I had to look for a replacement for the aging Pentium II processor in my PC, so I began to do some research on the latest chip offerings from Intel and AMD. I found that it is becoming difficult for the average consumer to clearly see the differences among processors behind all that marketing smoke.
Earlier this month, AMD unveiled its fastest processor line yet, the Athlon XP based on the Palomino core. Surrounding the press releases are new marketing brandings that are supposed to help consumers better understand the performance improvements of the new Athlon XP compared with older AMD processors, like the Thunderbird.
The XP stands for “Xtreme Performance” and has an indirect association with Windows XP: AMD stated that the Athlon XP is optimized to bring performance of Windows XP to a new level. Each Athlon XP chip also comes with a performance metric number—for example, the Athlon XP Model 1800+.
What AMD is really hoping is that these new labels will help educate the uninformed consumer that the Athlon XP is the better-performing processor compared with the Pentium 4, even though the fastest Athlon XP runs at 1.53GHz, or more than 400MHz slower than the fastest 2GHz Pentium 4. The Athlon XP has a model number designation that puts it in direct comparison against each Pentium 4 clock speed.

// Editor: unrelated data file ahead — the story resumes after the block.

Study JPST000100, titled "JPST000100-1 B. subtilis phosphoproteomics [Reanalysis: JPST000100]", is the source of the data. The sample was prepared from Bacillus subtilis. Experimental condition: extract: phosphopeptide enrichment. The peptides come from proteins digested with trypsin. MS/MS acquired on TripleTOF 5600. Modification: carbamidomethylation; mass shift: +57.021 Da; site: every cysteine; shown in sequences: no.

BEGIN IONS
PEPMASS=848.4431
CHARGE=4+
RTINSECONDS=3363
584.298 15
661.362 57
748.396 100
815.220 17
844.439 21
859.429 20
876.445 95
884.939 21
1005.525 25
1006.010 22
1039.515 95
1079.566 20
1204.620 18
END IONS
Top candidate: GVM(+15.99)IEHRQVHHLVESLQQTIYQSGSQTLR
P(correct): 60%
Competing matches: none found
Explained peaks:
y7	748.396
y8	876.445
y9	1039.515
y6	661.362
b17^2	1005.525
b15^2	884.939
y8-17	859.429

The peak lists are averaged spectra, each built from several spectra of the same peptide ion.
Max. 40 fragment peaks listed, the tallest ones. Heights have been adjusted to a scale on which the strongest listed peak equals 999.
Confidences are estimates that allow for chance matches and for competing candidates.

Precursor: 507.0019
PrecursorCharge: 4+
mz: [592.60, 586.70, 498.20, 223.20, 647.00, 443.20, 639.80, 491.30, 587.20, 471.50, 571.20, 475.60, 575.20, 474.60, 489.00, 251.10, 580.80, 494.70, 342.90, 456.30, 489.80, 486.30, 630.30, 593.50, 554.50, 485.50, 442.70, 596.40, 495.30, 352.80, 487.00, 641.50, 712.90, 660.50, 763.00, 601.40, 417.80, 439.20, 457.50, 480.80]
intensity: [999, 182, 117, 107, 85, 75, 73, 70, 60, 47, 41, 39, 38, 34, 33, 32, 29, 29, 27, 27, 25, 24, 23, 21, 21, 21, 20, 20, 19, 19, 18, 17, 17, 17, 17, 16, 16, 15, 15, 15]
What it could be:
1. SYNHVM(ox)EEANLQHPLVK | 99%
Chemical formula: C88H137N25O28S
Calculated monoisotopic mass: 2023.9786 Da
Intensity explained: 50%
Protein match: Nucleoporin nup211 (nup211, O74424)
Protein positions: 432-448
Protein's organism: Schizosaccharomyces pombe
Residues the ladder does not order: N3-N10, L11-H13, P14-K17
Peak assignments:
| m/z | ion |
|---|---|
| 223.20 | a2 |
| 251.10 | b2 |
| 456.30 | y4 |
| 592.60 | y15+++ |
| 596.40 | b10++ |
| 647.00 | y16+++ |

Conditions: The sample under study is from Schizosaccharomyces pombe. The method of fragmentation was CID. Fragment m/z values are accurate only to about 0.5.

I can understand why AMD created the model numbers to downplay the speed differences, but more numbers might end up confusing consumers rather than really educating them. Most tech-savvy PC users know that clock-speed frequency is no longer the measuring stick for processor performance. Two values—IPC (instructions per clock) and clock speed—play equivalent roles in the processor performance equation.
The Pentium 4 uses an architecture that allows for higher clock speeds by sacrificing IPC; the Pentium 4 performs 20 percent less IPC than its predecessor, the Pentium III. The Athlon has a lower clock speed but can outperform the Pentium because it can handle more IPC.
Most well-informed buyers will pick the processor because of its higher performance at a lower cost, not because of a large model number or clock speed. There are more things to look for when finding the right processor than just performance. Compatibility, price and dependability also play important roles.
Instead of playing the marketing bluff, AMD should focus more on penetrating the corporate market and let consumers choose the best processors for their PCs based on realistic information.